Best Practice Guide

The ultimate step-by-step guide for analytic content creators

Color

  • The importance of color

    Colour is an extremely effective way of helping guide the end-user through your dashboard, charts or data visualizations. Color can be used to take the user to data that they need to see in the order they need to see it. There is often a tendency to use too much color on a dashboard which can make it very difficult for the viewer to identify what is important or what has changed and what isn’t.

  • Choosing a colour and theme

    Quite often brand guidelines will determine a suite or range of colors available for use. Unfortunately, this is often not extended to use in analytics. Whilst there may be a few colors available, the number of colors required may not satisfy the number of metrics or dimensions that need highlighting. Also not considered in many brand guidelines is the need for colors within a theme to stand apart from one another, as may be needed in say a bar chart with multiple metrics. If colors that do not stand apart enough or show enough contrast are used, the chart and the individual components will be hard to distinguish. For this reason, you may need to adapt or extend your company’s color scheme to suit your analytics needs. 

    You may choose to start with a key color such as blue and then work around that color to establish a theme of colors that both complement and contrast that base color. Consider how many colors are needed in a worst-case scenario like a pie chart with 10-12 colors. This will then require a full palette or theme of colors that can comfortably sit side by side with each other in this scenario.

    Yellowfin automatically assigns colors from a theme to charts as they are generated. For instance, a chart with one metric will get the color ‘one’. A chart with two metrics will be assigned color ‘one’ and ‘two’ and so on. This ensures chart colors are consistent and not random.

    The Yellowfin Chart Colour theme allows for up to 12 metrics in one chart.

     

    Default 2 column chart and a default pie chart with 6 metrics shown.

    There are a few great resources out there that will help you pick colors to form a theme. Try coolers.co as a place to generate your own theme or choose from thousands of pre-defined color themes available.

    Coolers is a great place to generate a color theme.

    When defining your color theme, you may also want to consider gradients or tones within that theme. The Yellowfin color theme extends to consider both a darker and lighter variant of each color within the theme. This can help with charts that specifically require variation within a single color.

    Specific gradients within the Yellowfin chart color theme.

  • Usability

    When choosing an analytics color theme, you need to consider the usability aspects of color.

    Contrast

    As mentioned above, it’s important to ensure colors have enough contrast between each other so that they are easily distinguished when side by side in a bar chart or next to each other in a pie chart. Low contrast values between the colors make chart hard to read.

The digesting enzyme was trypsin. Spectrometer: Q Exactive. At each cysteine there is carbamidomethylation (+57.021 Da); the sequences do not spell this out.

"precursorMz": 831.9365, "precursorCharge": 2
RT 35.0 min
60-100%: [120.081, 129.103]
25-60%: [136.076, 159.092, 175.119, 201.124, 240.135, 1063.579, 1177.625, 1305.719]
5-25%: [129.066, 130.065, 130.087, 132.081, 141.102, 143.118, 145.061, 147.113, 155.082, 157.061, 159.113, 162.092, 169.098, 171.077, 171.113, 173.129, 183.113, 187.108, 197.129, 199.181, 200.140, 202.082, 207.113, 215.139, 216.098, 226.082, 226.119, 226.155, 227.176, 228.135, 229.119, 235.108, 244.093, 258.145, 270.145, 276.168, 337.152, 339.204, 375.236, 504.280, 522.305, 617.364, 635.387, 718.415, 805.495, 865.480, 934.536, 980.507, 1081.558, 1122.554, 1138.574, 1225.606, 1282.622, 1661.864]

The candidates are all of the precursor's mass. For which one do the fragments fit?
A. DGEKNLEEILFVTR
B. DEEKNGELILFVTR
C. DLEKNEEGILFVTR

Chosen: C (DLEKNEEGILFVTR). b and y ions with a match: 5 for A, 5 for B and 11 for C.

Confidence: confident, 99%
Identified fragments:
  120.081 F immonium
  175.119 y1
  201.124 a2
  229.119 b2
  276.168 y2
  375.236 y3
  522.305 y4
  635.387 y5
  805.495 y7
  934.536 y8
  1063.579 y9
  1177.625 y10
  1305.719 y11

Low contrast values between the colors make chart hard to read.

    Accounting for color blindness

    A large number of the population encounter what is known as “red-green” color vision deficiency. (around 1 in 12 men and 1 in 200 women). Someone with this type of color vision deficiency may find it hard to tell the difference between reds, oranges, yellows, browns and greens.

  • Consistency

    With an established color theme, where possible, it is important to ensure that colors are consistent across similar metrics. If say ‘sales’ is blue in one chart, keep sales as blue on the next chart or across tabs on a dashboard. If colors change throughout, the user must work harder each time they look at a chart or dashboard to establish the data story. This can become quite overwhelming when there are a large number of metrics being shown. If the data becomes too hard to interpret, you risk pushing your users away from looking at that data.

    In the example above, a simple theme with each individual color is used across the different types of crime in Chicago. On every chart, dashboard and across different tabs, the same color is consistently used for that particular crime event.

    When different representations of the crime types are shown, such as a time heatmap and a location chart, colors are kept consistent for the crime types.

    This consistency carries on across different tabs on this particular dashboard. For example, when looking at the aggravated crime tab, orange is kept to represent the key metric and all other types, which are not as relevant on this sub-tab, are represented as grey making it extremely clear for the end-user which components of the charts are needed to be looked at and reviewed. This is a perfect example of choosing to use color to reduce complexity and to highlight and guide end-users through a predefined analytics experience.

    Another example of a clear, complementary color theme used across a dashboard.